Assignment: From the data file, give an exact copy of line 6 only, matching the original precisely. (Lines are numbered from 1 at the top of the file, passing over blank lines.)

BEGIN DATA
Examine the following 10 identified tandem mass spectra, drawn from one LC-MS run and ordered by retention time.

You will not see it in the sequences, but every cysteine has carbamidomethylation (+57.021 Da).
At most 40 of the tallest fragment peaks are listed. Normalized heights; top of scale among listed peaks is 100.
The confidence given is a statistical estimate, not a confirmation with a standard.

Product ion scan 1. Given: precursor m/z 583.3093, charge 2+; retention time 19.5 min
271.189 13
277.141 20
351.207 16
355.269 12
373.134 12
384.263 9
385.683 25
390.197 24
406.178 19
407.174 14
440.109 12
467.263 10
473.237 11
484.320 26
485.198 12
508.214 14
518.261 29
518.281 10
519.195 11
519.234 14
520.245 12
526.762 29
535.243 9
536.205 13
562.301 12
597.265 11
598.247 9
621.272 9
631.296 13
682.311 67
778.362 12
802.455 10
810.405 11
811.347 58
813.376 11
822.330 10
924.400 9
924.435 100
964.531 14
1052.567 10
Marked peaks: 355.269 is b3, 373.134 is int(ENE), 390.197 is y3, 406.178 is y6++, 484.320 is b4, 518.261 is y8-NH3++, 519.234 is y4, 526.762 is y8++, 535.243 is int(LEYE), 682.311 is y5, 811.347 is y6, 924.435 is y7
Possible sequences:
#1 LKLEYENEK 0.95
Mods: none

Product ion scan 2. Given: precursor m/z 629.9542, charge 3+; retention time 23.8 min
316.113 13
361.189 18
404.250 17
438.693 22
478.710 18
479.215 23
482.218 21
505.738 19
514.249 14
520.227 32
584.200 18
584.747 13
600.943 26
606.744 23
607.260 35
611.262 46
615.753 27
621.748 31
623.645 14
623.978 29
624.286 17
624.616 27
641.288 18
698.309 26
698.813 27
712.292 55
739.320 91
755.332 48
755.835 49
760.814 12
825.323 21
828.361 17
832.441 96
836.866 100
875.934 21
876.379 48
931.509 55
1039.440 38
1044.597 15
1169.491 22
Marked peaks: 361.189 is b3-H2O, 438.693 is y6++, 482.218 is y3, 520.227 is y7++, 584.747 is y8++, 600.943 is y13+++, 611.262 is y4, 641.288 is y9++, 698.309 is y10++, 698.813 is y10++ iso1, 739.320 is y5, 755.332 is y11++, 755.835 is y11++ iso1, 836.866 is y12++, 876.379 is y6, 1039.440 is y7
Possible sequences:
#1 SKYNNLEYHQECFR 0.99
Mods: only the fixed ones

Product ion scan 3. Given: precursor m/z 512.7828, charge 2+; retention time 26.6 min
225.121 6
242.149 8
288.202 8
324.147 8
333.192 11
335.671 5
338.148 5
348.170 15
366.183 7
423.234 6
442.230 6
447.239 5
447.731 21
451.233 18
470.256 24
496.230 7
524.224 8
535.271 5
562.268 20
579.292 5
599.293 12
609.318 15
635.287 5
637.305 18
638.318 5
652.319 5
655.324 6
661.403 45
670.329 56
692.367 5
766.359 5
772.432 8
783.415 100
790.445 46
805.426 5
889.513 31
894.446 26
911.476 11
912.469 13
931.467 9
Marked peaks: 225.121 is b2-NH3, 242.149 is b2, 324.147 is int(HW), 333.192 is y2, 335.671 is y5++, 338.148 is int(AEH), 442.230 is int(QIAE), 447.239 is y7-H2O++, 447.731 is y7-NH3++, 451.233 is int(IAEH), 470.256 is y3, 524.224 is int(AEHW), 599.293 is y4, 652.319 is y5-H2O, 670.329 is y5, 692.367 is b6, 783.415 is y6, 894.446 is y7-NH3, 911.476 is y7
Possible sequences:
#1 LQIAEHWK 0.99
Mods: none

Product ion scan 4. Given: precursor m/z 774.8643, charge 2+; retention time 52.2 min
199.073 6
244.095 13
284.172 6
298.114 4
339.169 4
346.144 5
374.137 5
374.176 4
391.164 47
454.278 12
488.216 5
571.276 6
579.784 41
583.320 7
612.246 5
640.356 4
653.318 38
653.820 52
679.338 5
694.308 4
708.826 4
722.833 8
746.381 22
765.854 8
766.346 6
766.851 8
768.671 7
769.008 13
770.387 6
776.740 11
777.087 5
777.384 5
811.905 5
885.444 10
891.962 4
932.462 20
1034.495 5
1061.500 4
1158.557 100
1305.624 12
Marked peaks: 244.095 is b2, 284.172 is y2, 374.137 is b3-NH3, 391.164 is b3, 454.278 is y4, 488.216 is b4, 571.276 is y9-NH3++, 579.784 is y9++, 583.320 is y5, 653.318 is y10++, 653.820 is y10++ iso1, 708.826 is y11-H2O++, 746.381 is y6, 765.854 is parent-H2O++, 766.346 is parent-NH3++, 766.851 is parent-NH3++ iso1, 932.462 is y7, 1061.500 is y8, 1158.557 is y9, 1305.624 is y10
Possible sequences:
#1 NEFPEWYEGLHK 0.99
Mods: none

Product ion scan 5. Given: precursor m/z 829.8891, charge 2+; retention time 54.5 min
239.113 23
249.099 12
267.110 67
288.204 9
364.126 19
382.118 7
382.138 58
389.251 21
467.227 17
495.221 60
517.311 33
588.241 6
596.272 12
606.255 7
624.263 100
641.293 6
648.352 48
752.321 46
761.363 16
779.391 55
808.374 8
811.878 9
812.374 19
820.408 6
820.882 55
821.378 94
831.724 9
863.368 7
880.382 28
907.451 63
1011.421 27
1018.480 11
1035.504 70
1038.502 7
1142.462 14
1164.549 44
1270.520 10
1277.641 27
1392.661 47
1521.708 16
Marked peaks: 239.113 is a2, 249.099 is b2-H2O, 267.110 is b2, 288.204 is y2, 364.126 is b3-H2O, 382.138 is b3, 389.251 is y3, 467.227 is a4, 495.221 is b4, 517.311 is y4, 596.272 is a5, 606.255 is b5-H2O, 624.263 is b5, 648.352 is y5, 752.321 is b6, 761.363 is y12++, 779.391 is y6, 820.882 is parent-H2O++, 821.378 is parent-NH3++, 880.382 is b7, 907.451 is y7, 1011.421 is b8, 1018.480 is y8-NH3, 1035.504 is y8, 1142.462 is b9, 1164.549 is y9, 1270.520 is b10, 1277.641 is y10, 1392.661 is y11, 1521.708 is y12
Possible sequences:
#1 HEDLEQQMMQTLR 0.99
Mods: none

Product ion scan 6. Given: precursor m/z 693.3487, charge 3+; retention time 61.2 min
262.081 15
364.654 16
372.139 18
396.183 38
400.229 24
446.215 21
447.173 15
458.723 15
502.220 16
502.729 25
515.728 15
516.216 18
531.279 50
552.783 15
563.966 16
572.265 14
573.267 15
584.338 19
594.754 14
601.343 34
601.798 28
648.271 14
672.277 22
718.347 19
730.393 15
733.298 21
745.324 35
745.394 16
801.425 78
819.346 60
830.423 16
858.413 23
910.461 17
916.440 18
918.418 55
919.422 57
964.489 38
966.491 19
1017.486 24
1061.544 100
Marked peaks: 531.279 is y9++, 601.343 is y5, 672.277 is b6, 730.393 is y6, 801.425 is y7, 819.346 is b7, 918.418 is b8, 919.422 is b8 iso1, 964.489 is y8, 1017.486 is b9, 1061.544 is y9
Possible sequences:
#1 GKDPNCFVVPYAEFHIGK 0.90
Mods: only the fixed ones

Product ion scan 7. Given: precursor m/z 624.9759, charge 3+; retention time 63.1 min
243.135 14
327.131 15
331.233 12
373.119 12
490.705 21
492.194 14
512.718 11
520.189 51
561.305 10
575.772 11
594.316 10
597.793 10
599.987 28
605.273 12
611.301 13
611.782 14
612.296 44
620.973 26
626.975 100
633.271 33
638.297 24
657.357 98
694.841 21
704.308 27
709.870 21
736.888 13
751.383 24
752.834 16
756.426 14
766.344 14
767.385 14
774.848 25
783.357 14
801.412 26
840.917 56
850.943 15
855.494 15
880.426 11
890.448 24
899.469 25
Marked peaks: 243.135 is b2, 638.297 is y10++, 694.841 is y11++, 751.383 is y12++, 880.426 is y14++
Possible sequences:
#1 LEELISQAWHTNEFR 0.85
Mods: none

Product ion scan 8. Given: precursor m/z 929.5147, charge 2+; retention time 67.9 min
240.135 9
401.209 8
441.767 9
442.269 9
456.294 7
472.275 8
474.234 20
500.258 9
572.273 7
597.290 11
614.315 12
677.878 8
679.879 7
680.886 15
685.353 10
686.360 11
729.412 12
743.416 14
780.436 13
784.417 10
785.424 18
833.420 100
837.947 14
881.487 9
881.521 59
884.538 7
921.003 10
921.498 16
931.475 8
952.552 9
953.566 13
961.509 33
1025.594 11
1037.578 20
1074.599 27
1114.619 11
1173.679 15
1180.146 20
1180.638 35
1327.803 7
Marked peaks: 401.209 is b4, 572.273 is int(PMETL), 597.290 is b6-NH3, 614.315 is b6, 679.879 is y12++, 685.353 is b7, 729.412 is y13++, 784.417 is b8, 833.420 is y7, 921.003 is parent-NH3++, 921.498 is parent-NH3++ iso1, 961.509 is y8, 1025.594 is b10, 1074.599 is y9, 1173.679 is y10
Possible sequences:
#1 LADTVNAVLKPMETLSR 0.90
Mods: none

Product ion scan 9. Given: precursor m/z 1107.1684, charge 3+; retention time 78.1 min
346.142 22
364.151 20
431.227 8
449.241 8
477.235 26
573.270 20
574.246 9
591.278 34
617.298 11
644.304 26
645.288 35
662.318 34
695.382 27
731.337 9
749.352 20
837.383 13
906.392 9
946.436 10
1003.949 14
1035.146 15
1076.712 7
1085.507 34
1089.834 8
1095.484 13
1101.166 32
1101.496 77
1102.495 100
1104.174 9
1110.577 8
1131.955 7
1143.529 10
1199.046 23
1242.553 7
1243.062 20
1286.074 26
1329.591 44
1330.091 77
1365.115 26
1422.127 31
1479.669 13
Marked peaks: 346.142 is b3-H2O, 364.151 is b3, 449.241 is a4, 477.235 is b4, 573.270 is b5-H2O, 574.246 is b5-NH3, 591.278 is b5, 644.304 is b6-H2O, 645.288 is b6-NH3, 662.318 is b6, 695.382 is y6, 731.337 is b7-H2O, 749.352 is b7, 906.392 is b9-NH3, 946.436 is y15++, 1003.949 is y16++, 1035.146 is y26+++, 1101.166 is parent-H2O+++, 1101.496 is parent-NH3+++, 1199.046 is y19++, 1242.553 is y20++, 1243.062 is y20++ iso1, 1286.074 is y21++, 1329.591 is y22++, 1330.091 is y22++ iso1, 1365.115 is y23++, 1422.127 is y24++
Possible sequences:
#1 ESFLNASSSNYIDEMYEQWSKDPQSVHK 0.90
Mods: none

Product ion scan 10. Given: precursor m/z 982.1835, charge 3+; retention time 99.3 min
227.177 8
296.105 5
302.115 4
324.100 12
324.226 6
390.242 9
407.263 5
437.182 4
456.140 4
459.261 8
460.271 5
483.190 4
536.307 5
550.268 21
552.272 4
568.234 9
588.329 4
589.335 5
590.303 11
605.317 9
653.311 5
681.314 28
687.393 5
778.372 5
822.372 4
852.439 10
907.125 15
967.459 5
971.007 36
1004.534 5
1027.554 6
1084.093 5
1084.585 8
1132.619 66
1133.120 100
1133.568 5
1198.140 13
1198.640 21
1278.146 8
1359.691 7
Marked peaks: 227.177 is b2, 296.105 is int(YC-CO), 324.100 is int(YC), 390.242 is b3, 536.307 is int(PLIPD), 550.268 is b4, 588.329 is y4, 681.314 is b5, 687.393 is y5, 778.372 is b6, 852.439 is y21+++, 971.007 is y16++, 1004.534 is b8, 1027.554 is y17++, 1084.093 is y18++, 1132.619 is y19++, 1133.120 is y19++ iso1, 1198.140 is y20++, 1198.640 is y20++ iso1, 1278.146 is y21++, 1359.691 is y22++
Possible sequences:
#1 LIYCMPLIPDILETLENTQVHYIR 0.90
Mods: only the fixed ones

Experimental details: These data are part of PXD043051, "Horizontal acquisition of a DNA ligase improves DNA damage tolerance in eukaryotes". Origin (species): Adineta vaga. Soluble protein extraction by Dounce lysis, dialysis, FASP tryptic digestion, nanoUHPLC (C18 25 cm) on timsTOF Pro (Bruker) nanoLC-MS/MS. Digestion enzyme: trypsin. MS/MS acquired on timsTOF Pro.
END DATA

271.189 13